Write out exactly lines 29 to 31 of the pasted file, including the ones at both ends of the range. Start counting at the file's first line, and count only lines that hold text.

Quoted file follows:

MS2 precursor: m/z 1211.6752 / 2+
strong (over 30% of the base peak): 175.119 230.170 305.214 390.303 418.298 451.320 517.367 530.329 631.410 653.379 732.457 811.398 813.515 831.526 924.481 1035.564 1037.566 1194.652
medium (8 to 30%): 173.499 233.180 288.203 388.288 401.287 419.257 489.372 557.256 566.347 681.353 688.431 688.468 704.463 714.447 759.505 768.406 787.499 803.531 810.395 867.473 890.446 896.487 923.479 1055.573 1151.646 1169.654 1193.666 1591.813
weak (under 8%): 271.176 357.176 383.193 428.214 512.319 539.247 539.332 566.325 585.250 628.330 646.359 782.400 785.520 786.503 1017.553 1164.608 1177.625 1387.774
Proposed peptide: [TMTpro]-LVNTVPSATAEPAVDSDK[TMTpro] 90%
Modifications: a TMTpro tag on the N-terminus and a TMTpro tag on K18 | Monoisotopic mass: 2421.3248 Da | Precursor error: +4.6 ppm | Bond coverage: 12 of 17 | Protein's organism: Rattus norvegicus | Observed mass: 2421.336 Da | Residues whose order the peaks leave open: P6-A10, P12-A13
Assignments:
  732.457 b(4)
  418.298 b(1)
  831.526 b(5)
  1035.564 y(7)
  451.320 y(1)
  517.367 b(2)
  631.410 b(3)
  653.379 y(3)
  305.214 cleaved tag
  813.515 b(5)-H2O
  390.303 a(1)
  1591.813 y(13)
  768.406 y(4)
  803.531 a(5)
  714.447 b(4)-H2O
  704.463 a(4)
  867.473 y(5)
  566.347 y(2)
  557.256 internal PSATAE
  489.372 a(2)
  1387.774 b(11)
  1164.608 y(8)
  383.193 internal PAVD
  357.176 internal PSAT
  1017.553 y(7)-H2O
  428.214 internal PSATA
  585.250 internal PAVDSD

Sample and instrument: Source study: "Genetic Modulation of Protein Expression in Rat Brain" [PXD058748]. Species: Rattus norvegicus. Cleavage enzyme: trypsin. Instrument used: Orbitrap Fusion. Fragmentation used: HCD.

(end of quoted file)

  1164.608 y(8)
  383.193 internal PAVD
  357.176 internal PSAT